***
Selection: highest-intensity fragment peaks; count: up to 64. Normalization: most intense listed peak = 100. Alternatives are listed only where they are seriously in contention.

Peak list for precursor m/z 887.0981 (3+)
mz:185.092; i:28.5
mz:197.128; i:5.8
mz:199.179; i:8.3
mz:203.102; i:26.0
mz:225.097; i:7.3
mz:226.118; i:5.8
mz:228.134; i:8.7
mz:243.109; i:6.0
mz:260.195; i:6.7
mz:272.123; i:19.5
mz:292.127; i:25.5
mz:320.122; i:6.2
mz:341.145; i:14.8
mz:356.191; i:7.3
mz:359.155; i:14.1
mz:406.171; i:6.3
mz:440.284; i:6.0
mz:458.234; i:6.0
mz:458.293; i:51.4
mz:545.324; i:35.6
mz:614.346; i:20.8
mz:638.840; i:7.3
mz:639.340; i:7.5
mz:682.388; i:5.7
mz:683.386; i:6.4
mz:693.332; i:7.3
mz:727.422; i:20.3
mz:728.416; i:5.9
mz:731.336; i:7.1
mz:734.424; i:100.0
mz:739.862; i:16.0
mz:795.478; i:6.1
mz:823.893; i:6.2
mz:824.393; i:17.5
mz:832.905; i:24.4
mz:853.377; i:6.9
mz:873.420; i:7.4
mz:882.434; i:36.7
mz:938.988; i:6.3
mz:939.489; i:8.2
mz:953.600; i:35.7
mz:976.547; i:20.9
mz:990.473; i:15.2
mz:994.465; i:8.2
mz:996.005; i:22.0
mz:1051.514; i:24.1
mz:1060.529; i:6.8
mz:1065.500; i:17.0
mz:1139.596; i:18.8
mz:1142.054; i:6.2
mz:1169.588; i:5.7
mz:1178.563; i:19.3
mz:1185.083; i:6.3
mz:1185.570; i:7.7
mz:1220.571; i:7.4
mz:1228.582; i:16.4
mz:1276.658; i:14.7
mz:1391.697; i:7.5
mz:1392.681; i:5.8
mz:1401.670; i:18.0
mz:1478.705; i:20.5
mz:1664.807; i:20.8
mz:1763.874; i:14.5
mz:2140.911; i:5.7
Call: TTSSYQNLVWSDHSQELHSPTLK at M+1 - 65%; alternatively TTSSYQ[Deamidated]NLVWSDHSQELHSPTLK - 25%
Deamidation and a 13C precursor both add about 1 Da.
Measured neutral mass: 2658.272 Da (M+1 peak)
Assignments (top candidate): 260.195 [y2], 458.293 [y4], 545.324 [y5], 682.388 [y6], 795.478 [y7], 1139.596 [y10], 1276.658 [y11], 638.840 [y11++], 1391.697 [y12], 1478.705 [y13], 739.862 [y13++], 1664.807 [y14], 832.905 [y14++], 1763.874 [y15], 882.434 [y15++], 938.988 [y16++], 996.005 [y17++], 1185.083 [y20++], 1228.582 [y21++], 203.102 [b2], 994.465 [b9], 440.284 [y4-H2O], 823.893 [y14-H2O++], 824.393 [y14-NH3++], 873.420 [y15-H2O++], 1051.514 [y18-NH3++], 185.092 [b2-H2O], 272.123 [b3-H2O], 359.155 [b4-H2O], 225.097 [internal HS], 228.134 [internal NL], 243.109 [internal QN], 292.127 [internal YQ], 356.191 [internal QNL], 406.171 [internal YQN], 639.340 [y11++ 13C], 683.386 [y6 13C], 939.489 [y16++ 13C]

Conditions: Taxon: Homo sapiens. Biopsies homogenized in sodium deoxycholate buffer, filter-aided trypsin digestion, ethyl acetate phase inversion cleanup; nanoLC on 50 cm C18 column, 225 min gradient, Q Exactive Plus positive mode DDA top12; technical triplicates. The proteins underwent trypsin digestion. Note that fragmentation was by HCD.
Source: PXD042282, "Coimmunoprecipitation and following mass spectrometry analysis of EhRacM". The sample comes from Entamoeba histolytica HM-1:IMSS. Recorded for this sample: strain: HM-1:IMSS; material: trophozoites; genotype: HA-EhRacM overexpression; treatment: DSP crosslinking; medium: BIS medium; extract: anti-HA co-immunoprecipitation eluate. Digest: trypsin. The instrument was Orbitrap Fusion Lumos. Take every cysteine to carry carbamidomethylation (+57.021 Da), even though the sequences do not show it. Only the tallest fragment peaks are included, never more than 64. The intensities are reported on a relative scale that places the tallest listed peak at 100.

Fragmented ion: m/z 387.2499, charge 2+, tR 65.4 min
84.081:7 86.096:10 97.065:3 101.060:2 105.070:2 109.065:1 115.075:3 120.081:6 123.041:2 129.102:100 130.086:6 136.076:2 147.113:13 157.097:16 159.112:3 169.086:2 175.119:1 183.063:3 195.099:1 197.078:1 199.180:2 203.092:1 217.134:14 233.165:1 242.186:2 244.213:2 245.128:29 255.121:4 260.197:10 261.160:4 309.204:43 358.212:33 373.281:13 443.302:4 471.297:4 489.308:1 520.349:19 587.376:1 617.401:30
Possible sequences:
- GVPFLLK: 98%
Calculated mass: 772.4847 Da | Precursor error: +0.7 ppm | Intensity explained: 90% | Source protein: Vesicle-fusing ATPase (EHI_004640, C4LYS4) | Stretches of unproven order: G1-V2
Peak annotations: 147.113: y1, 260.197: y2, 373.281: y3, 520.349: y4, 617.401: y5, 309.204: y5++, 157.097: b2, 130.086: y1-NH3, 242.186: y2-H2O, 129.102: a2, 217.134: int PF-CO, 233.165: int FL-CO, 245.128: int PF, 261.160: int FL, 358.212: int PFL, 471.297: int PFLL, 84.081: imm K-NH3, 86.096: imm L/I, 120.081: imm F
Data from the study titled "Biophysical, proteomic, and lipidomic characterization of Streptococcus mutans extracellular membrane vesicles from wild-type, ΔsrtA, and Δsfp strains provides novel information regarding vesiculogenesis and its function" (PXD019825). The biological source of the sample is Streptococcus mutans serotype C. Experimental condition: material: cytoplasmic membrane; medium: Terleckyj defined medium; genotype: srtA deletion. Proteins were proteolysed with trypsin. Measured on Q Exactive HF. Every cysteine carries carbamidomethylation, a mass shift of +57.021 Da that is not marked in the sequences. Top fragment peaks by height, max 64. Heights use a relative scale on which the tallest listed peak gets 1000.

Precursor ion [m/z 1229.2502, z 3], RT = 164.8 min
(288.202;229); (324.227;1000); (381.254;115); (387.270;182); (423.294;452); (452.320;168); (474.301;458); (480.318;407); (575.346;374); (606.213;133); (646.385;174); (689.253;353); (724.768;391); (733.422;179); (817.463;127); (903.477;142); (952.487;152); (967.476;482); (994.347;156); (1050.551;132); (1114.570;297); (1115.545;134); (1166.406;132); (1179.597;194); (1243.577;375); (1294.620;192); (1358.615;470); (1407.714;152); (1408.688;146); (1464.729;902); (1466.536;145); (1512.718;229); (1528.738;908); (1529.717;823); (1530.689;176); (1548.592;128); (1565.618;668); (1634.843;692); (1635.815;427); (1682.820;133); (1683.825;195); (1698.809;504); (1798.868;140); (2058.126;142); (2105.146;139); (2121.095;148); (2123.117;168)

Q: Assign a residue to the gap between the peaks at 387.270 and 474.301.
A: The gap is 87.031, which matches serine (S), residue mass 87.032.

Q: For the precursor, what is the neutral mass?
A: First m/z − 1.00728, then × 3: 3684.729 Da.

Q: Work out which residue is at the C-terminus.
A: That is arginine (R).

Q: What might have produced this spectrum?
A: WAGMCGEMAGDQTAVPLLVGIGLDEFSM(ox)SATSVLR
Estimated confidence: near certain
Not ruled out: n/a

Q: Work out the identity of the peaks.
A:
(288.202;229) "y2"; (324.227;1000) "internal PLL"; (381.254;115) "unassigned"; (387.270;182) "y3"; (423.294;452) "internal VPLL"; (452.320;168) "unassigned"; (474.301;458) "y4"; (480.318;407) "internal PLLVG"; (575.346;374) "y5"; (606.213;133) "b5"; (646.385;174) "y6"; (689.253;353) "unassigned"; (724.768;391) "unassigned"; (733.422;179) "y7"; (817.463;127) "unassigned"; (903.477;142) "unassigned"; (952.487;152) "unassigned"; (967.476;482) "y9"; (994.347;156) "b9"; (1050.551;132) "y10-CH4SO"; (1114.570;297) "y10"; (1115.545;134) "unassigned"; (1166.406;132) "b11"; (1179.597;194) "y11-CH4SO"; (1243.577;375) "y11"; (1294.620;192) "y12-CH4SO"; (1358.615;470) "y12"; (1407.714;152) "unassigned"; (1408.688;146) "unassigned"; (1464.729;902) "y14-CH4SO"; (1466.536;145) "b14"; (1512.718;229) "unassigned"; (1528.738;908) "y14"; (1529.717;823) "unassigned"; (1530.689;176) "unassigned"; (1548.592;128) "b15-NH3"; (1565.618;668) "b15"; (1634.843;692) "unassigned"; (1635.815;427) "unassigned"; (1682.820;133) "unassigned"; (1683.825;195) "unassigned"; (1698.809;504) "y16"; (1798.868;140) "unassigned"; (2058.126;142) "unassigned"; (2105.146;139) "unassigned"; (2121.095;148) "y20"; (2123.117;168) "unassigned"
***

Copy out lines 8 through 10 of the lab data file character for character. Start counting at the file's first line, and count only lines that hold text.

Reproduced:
mz:226.118; i:5.8
mz:228.134; i:8.7
mz:243.109; i:6.0